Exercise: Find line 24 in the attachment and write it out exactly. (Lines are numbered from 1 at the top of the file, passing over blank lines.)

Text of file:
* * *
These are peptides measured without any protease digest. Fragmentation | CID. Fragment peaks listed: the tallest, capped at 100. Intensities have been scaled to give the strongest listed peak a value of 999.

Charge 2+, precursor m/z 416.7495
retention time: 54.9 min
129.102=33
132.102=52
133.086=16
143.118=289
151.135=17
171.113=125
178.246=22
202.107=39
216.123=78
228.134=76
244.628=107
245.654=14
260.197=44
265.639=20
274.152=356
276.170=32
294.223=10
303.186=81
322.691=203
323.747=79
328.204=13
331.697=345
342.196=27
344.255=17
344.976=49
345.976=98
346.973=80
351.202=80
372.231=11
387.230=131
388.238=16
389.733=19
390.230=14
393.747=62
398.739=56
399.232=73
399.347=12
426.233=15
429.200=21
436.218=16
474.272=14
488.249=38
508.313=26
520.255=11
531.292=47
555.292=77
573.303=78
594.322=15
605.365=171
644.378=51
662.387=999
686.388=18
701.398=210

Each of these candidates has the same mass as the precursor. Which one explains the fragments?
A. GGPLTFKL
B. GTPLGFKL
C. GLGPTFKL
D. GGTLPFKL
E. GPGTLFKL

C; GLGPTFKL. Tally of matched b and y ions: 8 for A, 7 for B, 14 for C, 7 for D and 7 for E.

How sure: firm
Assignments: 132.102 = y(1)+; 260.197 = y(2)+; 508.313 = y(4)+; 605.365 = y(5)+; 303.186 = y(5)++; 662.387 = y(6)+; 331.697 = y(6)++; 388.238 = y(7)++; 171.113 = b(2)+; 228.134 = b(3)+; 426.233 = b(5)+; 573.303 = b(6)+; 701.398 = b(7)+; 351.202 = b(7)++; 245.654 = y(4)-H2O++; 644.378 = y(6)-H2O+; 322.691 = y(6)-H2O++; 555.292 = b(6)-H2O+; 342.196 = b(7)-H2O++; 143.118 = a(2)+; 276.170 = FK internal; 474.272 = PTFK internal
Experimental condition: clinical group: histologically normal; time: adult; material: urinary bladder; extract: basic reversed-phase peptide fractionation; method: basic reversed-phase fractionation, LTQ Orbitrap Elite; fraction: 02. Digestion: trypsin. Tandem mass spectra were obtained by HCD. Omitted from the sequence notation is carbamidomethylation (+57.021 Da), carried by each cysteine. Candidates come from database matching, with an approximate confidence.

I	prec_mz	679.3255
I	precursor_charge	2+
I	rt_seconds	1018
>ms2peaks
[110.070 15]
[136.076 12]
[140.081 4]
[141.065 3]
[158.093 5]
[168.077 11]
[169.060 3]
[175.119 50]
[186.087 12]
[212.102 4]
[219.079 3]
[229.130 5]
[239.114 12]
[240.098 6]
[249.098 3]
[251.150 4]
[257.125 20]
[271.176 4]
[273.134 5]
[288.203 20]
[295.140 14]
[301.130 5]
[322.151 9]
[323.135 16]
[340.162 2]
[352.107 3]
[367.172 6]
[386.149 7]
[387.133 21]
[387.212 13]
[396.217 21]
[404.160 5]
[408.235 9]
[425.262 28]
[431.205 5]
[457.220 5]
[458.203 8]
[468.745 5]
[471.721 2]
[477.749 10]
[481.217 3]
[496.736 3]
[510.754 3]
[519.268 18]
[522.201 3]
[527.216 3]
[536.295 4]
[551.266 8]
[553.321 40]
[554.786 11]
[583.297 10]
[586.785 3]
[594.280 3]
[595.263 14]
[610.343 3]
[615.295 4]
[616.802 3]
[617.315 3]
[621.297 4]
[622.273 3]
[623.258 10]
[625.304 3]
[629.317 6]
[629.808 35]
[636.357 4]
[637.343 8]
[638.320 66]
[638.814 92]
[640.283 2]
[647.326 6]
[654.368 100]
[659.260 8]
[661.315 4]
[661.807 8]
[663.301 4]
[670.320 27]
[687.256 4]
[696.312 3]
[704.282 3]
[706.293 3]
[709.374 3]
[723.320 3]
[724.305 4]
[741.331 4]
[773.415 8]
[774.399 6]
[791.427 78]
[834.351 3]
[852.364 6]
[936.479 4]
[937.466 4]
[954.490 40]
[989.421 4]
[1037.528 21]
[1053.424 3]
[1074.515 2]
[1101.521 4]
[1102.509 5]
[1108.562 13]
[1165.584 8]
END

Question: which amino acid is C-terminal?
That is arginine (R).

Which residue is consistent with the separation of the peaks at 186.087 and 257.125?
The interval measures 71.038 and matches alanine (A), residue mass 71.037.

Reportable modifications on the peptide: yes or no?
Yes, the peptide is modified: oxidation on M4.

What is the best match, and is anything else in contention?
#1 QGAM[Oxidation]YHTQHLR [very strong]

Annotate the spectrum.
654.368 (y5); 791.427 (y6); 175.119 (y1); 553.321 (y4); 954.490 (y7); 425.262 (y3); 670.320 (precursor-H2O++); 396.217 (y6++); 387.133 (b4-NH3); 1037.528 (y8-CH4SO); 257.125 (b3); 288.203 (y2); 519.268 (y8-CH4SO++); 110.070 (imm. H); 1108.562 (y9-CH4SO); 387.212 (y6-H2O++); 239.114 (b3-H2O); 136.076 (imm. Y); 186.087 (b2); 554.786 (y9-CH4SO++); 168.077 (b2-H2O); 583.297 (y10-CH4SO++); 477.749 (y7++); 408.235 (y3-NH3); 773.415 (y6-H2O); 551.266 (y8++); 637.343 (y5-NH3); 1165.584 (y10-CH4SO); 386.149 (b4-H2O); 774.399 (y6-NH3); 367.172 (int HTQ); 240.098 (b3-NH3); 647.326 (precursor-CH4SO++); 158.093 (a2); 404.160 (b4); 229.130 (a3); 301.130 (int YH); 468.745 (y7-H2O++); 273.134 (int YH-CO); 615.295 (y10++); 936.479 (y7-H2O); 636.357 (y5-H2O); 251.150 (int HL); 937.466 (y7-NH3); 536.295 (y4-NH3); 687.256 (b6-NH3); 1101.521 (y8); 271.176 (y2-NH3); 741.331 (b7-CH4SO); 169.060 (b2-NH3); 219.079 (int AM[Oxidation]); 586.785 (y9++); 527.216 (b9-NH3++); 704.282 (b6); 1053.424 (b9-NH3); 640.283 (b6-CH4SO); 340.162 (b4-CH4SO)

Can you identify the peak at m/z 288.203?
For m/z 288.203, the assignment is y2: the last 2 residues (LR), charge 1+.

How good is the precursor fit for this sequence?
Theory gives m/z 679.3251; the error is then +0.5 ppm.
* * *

328.204=13